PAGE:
WASHINGTON (Reuters) - The Justice Department said on Tuesday that Congress could retroactively impose a higher liability cap on BP to pay for the damage from its growing oil spill, and the company would likely lose if it challenged the higher cap in court.
Current law imposes a $75 million liability cap on economic damage. Since the BP spill in the Gulf of Mexico in late April, legislation has been introduced in Congress to raise the cap to $10 billion.
"Our view is that there is a strong chance to defeat any (legal challenge) if Congress were to lift the caps," U.S. Associate Attorney General Thomas Perrelli told a Senate Energy and Natural Resources Committee hearing on the oil spill.
"I believe that we have a system in dire need of repair," Jeff Bingaman, the panel's Democratic chairman, said about the current oil spill liability law.
Some lawmakers and legal experts have questioned whether Congress could make the higher liability cap apply to the BP accident. BP has said it would pay all legitimate claims and was not bound by the existing cap.
Perrelli told the committee the government had strong arguments to defeat anyone challenging any retroactively imposed cap.
Some lawmakers are worried that raising liability levels would boost insurance costs, if policies were even offered, making it more expensive for smaller companies to search for offshore oil.
That would result in the United States relying on more foreign oil and creating fewer high-paying offshore drilling jobs for U.S. workers.
RAISING LIABILITY LIMITS
Senator Lisa Murkowski, the top Republican on the Senate energy committee, said she supported raising the liability limits in a sensible manner.
"We must and we will hold BP fully accountable for this tragedy," she said. "We also must consider the cumulative effect of the different levels of liability, which could be economically devastating.
"Thousands of jobs, particularly along the Gulf coast, could be lost, our nation's energy security could be weakened, without providing any additional protection," she said.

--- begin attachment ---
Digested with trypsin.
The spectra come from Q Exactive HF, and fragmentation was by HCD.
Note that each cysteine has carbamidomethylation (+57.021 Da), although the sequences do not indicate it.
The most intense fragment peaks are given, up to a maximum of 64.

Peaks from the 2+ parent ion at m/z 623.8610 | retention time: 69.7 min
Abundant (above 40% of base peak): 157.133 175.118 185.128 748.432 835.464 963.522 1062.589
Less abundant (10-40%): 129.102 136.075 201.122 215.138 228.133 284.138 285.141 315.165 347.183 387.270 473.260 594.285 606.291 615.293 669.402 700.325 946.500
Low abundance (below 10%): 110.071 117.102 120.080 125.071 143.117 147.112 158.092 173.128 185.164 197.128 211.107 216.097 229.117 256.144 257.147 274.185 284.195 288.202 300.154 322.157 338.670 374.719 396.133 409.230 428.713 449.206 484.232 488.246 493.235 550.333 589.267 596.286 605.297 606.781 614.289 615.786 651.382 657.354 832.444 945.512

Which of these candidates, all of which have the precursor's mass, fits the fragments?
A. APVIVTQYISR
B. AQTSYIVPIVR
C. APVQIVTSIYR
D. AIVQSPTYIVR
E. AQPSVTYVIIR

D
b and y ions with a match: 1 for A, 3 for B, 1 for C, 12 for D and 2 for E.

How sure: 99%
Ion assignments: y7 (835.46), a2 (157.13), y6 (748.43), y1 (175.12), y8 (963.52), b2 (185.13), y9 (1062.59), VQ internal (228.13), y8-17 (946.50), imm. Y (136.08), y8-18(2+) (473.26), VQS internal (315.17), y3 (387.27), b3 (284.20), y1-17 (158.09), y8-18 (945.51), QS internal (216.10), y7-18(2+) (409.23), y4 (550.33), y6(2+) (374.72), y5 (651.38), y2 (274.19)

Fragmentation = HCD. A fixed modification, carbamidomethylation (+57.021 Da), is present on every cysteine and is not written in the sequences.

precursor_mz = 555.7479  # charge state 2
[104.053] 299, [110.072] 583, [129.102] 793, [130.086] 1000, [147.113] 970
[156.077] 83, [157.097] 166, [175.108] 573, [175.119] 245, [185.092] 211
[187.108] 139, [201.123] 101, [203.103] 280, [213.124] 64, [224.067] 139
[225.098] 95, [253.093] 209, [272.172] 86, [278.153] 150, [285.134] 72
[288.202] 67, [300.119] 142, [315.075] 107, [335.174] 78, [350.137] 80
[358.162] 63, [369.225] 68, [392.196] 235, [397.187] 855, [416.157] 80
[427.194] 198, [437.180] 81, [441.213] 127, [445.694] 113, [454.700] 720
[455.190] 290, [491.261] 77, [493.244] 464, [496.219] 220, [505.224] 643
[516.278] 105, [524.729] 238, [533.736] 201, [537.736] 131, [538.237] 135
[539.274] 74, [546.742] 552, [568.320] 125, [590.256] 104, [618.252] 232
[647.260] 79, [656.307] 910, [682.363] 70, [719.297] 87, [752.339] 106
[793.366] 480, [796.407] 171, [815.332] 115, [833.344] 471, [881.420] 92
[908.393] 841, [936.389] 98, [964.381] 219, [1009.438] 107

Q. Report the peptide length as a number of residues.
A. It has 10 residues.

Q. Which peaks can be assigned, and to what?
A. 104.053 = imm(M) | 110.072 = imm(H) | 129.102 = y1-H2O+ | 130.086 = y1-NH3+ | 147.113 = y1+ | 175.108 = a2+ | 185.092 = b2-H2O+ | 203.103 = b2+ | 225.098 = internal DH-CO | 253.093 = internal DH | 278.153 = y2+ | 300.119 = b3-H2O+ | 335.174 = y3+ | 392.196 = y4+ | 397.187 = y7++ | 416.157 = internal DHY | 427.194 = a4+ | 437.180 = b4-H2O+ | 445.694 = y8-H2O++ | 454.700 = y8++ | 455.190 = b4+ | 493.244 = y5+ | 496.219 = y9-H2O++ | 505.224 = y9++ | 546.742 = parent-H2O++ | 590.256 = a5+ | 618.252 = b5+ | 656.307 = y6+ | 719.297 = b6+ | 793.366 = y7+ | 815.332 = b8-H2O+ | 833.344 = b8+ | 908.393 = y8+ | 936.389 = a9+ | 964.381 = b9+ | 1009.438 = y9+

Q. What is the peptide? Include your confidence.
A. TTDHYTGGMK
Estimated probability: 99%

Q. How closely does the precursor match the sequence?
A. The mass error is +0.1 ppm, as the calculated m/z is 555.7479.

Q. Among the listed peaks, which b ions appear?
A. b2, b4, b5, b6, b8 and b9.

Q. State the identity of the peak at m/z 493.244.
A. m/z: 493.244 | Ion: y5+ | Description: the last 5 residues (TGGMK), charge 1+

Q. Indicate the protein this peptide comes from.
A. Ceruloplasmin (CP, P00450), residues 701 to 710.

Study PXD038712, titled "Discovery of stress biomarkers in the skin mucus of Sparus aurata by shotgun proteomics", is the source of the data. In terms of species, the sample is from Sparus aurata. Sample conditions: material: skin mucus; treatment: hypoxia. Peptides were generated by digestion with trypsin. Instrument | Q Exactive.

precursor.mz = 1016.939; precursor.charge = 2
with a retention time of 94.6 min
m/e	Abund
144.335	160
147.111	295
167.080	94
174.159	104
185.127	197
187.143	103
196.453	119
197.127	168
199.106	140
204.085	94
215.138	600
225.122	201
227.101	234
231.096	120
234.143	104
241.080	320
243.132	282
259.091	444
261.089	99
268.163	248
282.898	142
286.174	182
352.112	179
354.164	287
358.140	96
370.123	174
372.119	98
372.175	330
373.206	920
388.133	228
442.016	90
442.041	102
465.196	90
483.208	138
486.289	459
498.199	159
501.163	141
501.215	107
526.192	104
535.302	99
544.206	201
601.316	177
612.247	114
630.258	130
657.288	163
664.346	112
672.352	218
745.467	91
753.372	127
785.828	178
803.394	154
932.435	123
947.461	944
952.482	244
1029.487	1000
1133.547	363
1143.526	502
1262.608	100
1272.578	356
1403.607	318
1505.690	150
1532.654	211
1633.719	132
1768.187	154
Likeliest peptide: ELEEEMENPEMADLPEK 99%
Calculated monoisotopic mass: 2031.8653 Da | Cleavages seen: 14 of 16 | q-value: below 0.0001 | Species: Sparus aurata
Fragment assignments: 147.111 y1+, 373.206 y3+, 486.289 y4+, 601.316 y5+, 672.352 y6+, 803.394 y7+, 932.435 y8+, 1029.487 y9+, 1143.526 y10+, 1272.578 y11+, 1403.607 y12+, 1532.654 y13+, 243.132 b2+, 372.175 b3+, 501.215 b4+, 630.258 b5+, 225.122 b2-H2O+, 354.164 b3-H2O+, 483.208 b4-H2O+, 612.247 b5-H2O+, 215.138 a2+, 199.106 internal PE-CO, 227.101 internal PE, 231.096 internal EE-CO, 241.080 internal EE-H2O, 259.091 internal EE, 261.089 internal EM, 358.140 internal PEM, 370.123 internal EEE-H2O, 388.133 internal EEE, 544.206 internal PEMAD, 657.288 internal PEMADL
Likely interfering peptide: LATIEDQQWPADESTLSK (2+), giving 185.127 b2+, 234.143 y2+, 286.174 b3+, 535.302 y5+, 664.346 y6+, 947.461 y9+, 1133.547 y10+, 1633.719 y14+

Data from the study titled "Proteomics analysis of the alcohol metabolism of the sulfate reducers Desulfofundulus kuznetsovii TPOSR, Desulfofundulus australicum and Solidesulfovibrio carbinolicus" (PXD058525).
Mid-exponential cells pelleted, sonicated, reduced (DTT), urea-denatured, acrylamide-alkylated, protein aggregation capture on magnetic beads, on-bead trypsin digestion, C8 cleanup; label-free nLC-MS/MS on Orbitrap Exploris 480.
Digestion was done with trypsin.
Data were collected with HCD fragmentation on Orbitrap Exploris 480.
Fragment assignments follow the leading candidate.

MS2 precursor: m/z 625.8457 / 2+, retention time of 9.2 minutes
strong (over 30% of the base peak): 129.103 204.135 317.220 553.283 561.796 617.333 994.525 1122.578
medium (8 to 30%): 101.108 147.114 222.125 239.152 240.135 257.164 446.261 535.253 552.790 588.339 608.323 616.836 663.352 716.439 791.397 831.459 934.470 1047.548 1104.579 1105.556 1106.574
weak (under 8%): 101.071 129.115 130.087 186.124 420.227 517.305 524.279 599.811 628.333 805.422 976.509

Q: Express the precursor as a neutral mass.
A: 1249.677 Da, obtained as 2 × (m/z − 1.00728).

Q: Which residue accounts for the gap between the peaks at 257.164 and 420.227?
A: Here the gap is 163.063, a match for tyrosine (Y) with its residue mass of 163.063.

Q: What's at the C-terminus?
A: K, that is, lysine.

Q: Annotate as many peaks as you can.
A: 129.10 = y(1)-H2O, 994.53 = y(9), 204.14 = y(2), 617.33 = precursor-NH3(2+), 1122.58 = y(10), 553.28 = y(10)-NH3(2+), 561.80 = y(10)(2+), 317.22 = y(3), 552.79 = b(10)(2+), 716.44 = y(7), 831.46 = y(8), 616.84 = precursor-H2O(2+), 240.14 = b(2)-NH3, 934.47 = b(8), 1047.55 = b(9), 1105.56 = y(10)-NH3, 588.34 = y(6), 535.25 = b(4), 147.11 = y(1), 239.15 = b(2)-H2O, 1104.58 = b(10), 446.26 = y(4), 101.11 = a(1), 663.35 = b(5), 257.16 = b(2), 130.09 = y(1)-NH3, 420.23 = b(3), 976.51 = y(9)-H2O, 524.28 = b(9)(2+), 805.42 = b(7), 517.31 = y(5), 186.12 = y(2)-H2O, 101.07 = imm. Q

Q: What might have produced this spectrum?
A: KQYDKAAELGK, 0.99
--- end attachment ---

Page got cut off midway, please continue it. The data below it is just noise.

Senate Democrats failed on Tuesday afternoon to ram through legislation that would eliminate the cap altogether on the costs oil companies would have to pay in major oil spills.
Meanwhile, the U.S. Interior Department told the Senate panel that Congress should increase fines and prison sentences for individuals and energy companies that violate the federal law covering offshore oil development.
Since the law was enacted in 1978, the criminal penalty has remained unchanged with fines of no more than $100,000 per day or imprisonment of up to 10 years. The current maximum daily civil fine is $35,000.
"We believe it is appropriate to consider thoughtful increases in the amount of both civil and criminal penalties," U.S. Deputy Interior Secretary David Hayes told the committee.
Perrelli refused to tell the committee whether the Justice Department had found any negligence yet by BP or others involved in the oil spill.
The department said later in the day it was considering a request from lawmakers to open a criminal inquiry into whether BP made false and misleading comments to the government regarding its ability to respond to oil spills in the Gulf of Mexico. However, the department would not confirm or deny whether an investigation was already underway.
(Reporting by Tom Doggett; Edited by Sofina Mirza-Reid and David Storey)